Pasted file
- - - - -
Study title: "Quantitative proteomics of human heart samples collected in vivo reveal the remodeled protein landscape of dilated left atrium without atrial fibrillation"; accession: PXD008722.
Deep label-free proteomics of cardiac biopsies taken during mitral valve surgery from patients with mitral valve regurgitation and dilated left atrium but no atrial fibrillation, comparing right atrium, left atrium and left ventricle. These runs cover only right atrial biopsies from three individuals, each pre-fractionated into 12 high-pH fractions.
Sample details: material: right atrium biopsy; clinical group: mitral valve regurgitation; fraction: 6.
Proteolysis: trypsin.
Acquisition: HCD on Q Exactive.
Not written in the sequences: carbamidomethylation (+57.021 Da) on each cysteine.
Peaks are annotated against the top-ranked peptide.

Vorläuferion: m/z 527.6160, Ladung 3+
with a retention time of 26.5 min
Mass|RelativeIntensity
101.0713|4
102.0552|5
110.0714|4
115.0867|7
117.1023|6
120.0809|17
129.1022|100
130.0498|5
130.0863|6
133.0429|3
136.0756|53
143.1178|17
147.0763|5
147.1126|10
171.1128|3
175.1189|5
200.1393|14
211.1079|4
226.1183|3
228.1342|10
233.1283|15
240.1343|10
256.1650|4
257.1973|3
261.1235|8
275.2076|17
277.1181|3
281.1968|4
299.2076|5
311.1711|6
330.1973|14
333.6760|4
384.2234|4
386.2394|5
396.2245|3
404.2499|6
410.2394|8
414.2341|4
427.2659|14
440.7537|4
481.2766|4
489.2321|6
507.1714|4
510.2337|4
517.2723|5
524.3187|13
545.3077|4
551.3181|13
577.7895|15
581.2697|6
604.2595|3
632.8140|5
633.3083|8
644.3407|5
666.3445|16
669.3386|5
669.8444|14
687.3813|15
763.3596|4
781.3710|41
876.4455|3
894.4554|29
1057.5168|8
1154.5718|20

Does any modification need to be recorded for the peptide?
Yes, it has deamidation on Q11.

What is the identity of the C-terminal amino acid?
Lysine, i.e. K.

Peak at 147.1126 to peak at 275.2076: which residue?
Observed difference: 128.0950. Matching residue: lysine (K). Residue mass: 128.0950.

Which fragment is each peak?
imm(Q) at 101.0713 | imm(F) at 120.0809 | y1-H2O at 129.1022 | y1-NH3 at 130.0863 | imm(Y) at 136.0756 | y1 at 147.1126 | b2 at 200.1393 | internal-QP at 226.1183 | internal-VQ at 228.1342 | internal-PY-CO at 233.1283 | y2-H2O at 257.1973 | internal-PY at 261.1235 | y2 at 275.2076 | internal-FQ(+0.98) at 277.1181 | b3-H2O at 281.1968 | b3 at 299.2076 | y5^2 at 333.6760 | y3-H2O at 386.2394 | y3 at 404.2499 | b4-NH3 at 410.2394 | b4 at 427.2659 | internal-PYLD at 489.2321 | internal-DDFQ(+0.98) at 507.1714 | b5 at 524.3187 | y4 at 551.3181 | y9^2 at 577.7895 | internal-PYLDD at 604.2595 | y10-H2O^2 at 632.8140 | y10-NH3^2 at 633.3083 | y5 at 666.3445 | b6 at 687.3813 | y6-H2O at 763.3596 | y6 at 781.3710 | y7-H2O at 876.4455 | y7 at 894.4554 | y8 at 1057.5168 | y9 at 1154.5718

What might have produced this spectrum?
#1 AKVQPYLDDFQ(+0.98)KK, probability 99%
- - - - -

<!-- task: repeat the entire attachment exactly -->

Study title: "Quantitative proteomics of human heart samples collected in vivo reveal the remodeled protein landscape of dilated left atrium without atrial fibrillation"; accession: PXD008722.
Deep label-free proteomics of cardiac biopsies taken during mitral valve surgery from patients with mitral valve regurgitation and dilated left atrium but no atrial fibrillation, comparing right atrium, left atrium and left ventricle. These runs cover only right atrial biopsies from three individuals, each pre-fractionated into 12 high-pH fractions.
Sample details: material: right atrium biopsy; clinical group: mitral valve regurgitation; fraction: 6.
Proteolysis: trypsin.
Acquisition: HCD on Q Exactive.
Not written in the sequences: carbamidomethylation (+57.021 Da) on each cysteine.
Peaks are annotated against the top-ranked peptide.

Vorläuferion: m/z 527.6160, Ladung 3+
with a retention time of 26.5 min
Mass|RelativeIntensity
101.0713|4
102.0552|5
110.0714|4
115.0867|7
117.1023|6
120.0809|17
129.1022|100
130.0498|5
130.0863|6
133.0429|3
136.0756|53
143.1178|17
147.0763|5
147.1126|10
171.1128|3
175.1189|5
200.1393|14
211.1079|4
226.1183|3
228.1342|10
233.1283|15
240.1343|10
256.1650|4
257.1973|3
261.1235|8
275.2076|17
277.1181|3
281.1968|4
299.2076|5
311.1711|6
330.1973|14
333.6760|4
384.2234|4
386.2394|5
396.2245|3
404.2499|6
410.2394|8
414.2341|4
427.2659|14
440.7537|4
481.2766|4
489.2321|6
507.1714|4
510.2337|4
517.2723|5
524.3187|13
545.3077|4
551.3181|13
577.7895|15
581.2697|6
604.2595|3
632.8140|5
633.3083|8
644.3407|5
666.3445|16
669.3386|5
669.8444|14
687.3813|15
763.3596|4
781.3710|41
876.4455|3
894.4554|29
1057.5168|8
1154.5718|20

Does any modification need to be recorded for the peptide?
Yes, it has deamidation on Q11.

What is the identity of the C-terminal amino acid?
Lysine, i.e. K.

Peak at 147.1126 to peak at 275.2076: which residue?
Observed difference: 128.0950. Matching residue: lysine (K). Residue mass: 128.0950.

Which fragment is each peak?
imm(Q) at 101.0713 | imm(F) at 120.0809 | y1-H2O at 129.1022 | y1-NH3 at 130.0863 | imm(Y) at 136.0756 | y1 at 147.1126 | b2 at 200.1393 | internal-QP at 226.1183 | internal-VQ at 228.1342 | internal-PY-CO at 233.1283 | y2-H2O at 257.1973 | internal-PY at 261.1235 | y2 at 275.2076 | internal-FQ(+0.98) at 277.1181 | b3-H2O at 281.1968 | b3 at 299.2076 | y5^2 at 333.6760 | y3-H2O at 386.2394 | y3 at 404.2499 | b4-NH3 at 410.2394 | b4 at 427.2659 | internal-PYLD at 489.2321 | internal-DDFQ(+0.98) at 507.1714 | b5 at 524.3187 | y4 at 551.3181 | y9^2 at 577.7895 | internal-PYLDD at 604.2595 | y10-H2O^2 at 632.8140 | y10-NH3^2 at 633.3083 | y5 at 666.3445 | b6 at 687.3813 | y6-H2O at 763.3596 | y6 at 781.3710 | y7-H2O at 876.4455 | y7 at 894.4554 | y8 at 1057.5168 | y9 at 1154.5718

What might have produced this spectrum?
#1 AKVQPYLDDFQ(+0.98)KK, probability 99%